Update: Aug. 20, 2015:
The Army Corps of Engineers has responded to public pressure to extend the deadline for public comment on their plan to renew dumping of dredge spoils in the Long Island Sound. The new deadline is October 16, one month later than origionally proposed. The two public hearings will be still be held in New York on Monday, Aug. 24, 2015 in the Village Center at Port Jefferson at 101-A East Broadway in Port Jefferson, N.Y.; and on Tuesday, Aug. 25, 2015 at the Marriott Long Island at 101 James Doolittle Blvd. in Uniondale, N.Y.
Original Story Follows:
The U.S. Army Corps of Engineers released its plan Monday to continue to allow the dumping of toxin-laden dredge spoils from Connecticut rivers into the Long Island Sound, and elected leaders on Long Island were quick to announce their opposition to the plan.
The Dredged Material Management Plan and an Environmental Impact Statement, ten years in the making, are online here at links on the bottom right hand side of the page labled “LIS DMMP” and “PEIS.”
The Army Corps will hold the first of four public hearings on Aug. 24 at 101-A East Broadway in Port Jefferson. Other hearings are scheduled on Aug. 25 at the Marriott Long Island in Uniondale; and in Stamford, Conn. on Aug. 26 and New London on Aug. 27. Registration for all meetings begins at 5:30 p.m. and the hearings begin at 6 p.m. The Army Corps will accept written comment until Sept. 18.
Brookhaven Town Supervisor Ed Romaine, Brookhaven Councilwoman Jane Bonner, State Senator Ken LaValle, State Assemblyman Steve Englebright and Defend H2O Founder and President Kevin McAllister announced their opposition to the plan just as it was released.
Mr. Romaine warned that the spoils, dredged from rivers and harbors in Connecticut, contain potentially contaminated materials that are a threat to the sensitive ecology of the Sound.
He also said the Army Corps failed to notify elected leaders of the upcoming public hearing in Port Jefferson on August 24, just seven days after the release of the long and detailed report.
“In Brookhaven Town, we’re making great strides to help improve the water quality in our rivers, lakes and bays and we expect the federal government to do the same in the Long Island Sound,” said Mr. Romaine. “Unfortunately that doesn’t appear to be the case. I strongly oppose continued dumping of spoils in the Sound and I ask my colleagues to stand with me against any plan by the Army Corps or EPA to do so.”
“Throughout my tenure, I have worked to put in place policies and programs to protect this vitally important resource,” said Senator LaValle. “This year alone, we secured $5 million towards clean water studies and initiatives across Long Island. To dump dredge spoils from potentially contaminated sites would do irreparable harm to Long Island Sound. There have been numerous studies that collectively demonstrate pollution, overfishing, and contaminated dredge material disposal have eroded the health of the Sound over time, thereby reducing its resilience capacity to deal with additional ecological stressors. I call upon the Army Corps of Engineers and the EPA to put a stop this ill-conceived plan.”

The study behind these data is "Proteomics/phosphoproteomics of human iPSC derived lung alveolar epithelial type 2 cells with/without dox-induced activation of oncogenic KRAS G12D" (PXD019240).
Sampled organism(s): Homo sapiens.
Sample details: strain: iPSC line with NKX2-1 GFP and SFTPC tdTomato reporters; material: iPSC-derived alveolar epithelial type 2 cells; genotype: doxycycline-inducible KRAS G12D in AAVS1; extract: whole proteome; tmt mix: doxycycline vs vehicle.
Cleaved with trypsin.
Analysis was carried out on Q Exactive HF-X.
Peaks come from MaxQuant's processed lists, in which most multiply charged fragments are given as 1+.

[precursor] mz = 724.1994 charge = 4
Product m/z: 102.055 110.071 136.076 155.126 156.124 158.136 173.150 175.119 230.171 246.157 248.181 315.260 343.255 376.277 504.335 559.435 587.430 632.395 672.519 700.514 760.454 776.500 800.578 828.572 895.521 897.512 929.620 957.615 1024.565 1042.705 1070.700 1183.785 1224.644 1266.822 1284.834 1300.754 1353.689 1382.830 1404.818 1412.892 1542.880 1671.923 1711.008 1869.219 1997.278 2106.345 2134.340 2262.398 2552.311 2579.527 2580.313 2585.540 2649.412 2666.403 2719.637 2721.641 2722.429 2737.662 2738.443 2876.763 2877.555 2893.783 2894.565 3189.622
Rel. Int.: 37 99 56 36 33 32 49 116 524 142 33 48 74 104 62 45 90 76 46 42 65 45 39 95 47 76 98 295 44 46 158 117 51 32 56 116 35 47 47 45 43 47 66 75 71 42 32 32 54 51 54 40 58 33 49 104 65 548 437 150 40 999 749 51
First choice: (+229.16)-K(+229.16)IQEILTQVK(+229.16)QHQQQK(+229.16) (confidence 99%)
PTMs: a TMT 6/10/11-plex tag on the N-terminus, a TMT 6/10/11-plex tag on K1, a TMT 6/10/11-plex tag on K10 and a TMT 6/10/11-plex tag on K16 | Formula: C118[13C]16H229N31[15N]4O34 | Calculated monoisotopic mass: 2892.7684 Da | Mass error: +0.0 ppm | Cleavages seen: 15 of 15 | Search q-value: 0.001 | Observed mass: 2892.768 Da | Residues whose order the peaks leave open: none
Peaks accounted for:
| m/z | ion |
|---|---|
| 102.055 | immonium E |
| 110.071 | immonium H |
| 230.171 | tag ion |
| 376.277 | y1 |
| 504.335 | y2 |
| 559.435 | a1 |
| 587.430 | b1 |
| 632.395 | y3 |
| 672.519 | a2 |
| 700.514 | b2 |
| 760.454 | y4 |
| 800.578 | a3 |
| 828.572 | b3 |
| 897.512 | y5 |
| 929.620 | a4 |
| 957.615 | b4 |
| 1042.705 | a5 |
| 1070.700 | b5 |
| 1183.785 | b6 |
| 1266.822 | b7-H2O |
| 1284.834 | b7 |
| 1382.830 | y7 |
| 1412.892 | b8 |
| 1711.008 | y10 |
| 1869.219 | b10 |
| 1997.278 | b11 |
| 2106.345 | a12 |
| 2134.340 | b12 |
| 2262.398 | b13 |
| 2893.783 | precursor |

Assemblyman Englebright agreed.
“The waters of the Long Island Sound must be protected from this threat of contamination. We need to be able to do more than just look out the window and admire the beauty of the Sound,” he said. “We deserve to have the opportunity for ongoing recreational and commercial activities. The Sound must continue to provide the public with opportunities such as swimming boating and fishing, without the fear of contaminated dredge spoils. It is disappointing to think that we will have to continue to fight to protect our water bodies from willful pollution.”
“With the efforts underway to restore the environmental integrity of the Long Island Sound, the Army Corps plan to dump dredged sediments flies in the face of restoration,” said Mr. McAllister. “And, how discouraging it is that the EPA would sanction further pollution.”
The governors of New York and Connecticut asked the Army Corps to prepare the Dredged Materials Management Plan in February of 2005. The EPA also asked for the plan, in an effort at the time to examine alternatives to open-water placement of dredged material.
The Army Corps is responsible for maintaining 52 Federal Navigation Projects in Long Island Sound and adjacent waters, which require periodic maintenance dredging. These include 31 projects in Connecticut, 17 in New York and four in Rhode Island.